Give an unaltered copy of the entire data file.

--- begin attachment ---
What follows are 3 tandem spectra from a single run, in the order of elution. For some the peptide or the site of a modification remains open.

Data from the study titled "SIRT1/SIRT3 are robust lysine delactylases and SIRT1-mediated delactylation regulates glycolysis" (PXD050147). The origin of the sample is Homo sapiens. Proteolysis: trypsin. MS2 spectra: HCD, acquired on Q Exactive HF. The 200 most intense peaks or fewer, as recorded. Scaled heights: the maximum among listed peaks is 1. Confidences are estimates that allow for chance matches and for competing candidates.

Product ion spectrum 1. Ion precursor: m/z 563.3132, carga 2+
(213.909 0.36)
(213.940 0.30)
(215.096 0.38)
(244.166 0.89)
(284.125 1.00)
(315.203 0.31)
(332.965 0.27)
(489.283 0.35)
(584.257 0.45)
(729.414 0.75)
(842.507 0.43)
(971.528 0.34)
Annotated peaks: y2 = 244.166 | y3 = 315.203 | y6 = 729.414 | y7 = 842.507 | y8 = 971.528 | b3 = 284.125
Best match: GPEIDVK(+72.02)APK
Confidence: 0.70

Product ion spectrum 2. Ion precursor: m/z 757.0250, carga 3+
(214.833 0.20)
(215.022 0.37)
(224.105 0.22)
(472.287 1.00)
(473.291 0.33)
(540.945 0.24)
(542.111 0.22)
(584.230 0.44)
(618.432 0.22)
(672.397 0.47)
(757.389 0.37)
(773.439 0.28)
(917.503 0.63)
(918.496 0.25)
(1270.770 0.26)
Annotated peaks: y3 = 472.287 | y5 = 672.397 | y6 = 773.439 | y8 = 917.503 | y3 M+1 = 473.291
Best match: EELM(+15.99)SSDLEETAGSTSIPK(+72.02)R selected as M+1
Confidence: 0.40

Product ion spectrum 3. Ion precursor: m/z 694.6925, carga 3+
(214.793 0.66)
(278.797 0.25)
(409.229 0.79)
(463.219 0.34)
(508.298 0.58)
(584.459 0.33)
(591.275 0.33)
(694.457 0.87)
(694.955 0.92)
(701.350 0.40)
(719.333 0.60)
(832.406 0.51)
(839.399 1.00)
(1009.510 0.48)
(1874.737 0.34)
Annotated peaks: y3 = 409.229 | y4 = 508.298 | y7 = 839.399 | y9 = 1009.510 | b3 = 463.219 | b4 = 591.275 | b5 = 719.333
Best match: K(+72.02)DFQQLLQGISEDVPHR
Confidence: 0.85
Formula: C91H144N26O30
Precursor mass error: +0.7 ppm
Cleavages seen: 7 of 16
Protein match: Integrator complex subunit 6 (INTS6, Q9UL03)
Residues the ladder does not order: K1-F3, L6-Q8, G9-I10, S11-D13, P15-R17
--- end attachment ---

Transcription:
What follows are 3 tandem spectra from a single run, in the order of elution. For some the peptide or the site of a modification remains open.

Data from the study titled "SIRT1/SIRT3 are robust lysine delactylases and SIRT1-mediated delactylation regulates glycolysis" (PXD050147). The origin of the sample is Homo sapiens. Proteolysis: trypsin. MS2 spectra: HCD, acquired on Q Exactive HF. The 200 most intense peaks or fewer, as recorded. Scaled heights: the maximum among listed peaks is 1. Confidences are estimates that allow for chance matches and for competing candidates.

Product ion spectrum 1. Ion precursor: m/z 563.3132, carga 2+
(213.909 0.36)
(213.940 0.30)
(215.096 0.38)
(244.166 0.89)
(284.125 1.00)
(315.203 0.31)
(332.965 0.27)
(489.283 0.35)
(584.257 0.45)
(729.414 0.75)
(842.507 0.43)
(971.528 0.34)
Annotated peaks: y2 = 244.166 | y3 = 315.203 | y6 = 729.414 | y7 = 842.507 | y8 = 971.528 | b3 = 284.125
Best match: GPEIDVK(+72.02)APK
Confidence: 0.70

Product ion spectrum 2. Ion precursor: m/z 757.0250, carga 3+
(214.833 0.20)
(215.022 0.37)
(224.105 0.22)
(472.287 1.00)
(473.291 0.33)
(540.945 0.24)
(542.111 0.22)
(584.230 0.44)
(618.432 0.22)
(672.397 0.47)
(757.389 0.37)
(773.439 0.28)
(917.503 0.63)
(918.496 0.25)
(1270.770 0.26)
Annotated peaks: y3 = 472.287 | y5 = 672.397 | y6 = 773.439 | y8 = 917.503 | y3 M+1 = 473.291
Best match: EELM(+15.99)SSDLEETAGSTSIPK(+72.02)R selected as M+1
Confidence: 0.40

Product ion spectrum 3. Ion precursor: m/z 694.6925, carga 3+
(214.793 0.66)
(278.797 0.25)
(409.229 0.79)
(463.219 0.34)
(508.298 0.58)
(584.459 0.33)
(591.275 0.33)
(694.457 0.87)
(694.955 0.92)
(701.350 0.40)
(719.333 0.60)
(832.406 0.51)
(839.399 1.00)
(1009.510 0.48)
(1874.737 0.34)
Annotated peaks: y3 = 409.229 | y4 = 508.298 | y7 = 839.399 | y9 = 1009.510 | b3 = 463.219 | b4 = 591.275 | b5 = 719.333
Best match: K(+72.02)DFQQLLQGISEDVPHR
Confidence: 0.85
Formula: C91H144N26O30
Precursor mass error: +0.7 ppm
Cleavages seen: 7 of 16
Protein match: Integrator complex subunit 6 (INTS6, Q9UL03)
Residues the ladder does not order: K1-F3, L6-Q8, G9-I10, S11-D13, P15-R17